Again he “retired,” this time in his 40s, and became involved working on nonprofit organizations including the University of Washington in research.
Still, not enough, so back to work. This time he founded Verdiem, which provides software to reduce energy consumption of PC networks. His summation:
“Of course, the money has been great. But the actual pleasure of working, and the real reason I can’t stay retired, is the joy of collaborating with a bright team of people to move an idea forward and watch it grow.”
Sunday, April 25, 2010
I haven’t been eating much of my own dog food lately. I’m asking people to join in a conversation about reinvention and rebooting on this blog and I’ve been missing in action.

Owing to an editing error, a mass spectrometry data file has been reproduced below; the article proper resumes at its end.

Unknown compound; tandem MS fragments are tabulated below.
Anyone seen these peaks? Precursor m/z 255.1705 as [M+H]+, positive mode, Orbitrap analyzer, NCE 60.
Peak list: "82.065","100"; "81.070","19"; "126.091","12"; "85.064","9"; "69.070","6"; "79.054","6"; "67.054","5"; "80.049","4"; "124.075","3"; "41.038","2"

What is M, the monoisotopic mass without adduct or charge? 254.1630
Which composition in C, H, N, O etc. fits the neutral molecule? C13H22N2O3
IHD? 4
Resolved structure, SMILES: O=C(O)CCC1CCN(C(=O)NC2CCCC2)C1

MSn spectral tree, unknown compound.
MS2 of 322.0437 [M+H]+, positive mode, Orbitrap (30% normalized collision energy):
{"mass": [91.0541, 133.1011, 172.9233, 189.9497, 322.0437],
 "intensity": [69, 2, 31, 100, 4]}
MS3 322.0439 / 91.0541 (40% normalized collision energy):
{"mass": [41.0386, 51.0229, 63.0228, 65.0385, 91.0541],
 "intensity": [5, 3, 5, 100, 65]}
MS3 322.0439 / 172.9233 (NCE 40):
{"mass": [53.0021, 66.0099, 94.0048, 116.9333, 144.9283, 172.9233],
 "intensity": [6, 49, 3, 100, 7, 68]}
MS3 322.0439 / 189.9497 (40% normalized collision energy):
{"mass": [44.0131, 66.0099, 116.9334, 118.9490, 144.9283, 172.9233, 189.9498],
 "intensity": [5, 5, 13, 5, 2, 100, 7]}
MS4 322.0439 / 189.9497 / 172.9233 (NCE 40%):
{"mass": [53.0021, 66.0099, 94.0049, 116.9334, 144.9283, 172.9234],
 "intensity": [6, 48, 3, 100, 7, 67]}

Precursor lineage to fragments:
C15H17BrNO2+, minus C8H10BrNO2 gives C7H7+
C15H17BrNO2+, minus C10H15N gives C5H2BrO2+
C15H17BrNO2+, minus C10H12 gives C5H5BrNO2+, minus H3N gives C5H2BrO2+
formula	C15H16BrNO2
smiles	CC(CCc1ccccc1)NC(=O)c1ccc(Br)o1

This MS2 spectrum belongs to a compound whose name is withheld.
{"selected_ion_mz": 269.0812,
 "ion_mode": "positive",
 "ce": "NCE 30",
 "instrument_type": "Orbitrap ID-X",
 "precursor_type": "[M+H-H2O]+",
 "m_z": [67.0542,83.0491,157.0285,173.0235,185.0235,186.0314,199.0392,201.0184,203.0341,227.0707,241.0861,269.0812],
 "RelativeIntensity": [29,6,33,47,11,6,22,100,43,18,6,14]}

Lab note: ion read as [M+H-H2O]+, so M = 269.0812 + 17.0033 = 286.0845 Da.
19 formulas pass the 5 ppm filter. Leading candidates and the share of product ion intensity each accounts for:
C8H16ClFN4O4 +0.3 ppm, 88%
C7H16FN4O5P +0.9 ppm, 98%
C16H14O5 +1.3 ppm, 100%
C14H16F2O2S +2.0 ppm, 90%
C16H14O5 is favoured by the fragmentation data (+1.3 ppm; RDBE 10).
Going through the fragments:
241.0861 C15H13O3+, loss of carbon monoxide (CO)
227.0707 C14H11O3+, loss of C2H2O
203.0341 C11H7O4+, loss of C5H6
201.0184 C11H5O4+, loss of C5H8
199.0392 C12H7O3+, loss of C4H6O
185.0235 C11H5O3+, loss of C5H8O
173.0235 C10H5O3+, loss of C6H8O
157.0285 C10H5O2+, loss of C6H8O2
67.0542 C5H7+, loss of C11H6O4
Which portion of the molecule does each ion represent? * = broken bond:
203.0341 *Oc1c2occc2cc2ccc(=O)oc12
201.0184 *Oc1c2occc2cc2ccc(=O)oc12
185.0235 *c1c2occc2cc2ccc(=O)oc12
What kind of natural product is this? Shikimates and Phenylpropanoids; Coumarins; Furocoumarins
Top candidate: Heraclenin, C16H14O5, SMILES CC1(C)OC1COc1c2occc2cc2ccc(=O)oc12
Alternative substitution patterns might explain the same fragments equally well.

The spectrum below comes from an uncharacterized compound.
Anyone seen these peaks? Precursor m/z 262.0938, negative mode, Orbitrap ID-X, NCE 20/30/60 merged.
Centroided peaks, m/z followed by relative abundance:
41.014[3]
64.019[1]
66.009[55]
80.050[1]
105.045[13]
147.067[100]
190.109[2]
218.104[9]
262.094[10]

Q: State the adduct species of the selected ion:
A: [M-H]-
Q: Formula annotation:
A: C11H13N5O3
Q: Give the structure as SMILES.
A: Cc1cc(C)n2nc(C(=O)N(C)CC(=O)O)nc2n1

OK, an honest confession is good for the soul. Consider this my confession. Today I’m back and I intend to be more diligent and regular about posting my thoughts. Maybe some of them will actually be interesting.
One of my original ideas in starting RebootYou.com was that there was going to be a flood of Baby Boomers retiring and looking to reinvent themselves, and that my website was where they were going to come to find resources and tell their stories. (I also wanted to reach people of any age who needed or wanted to reboot – and still do – but for now let’s just talk about retirees.)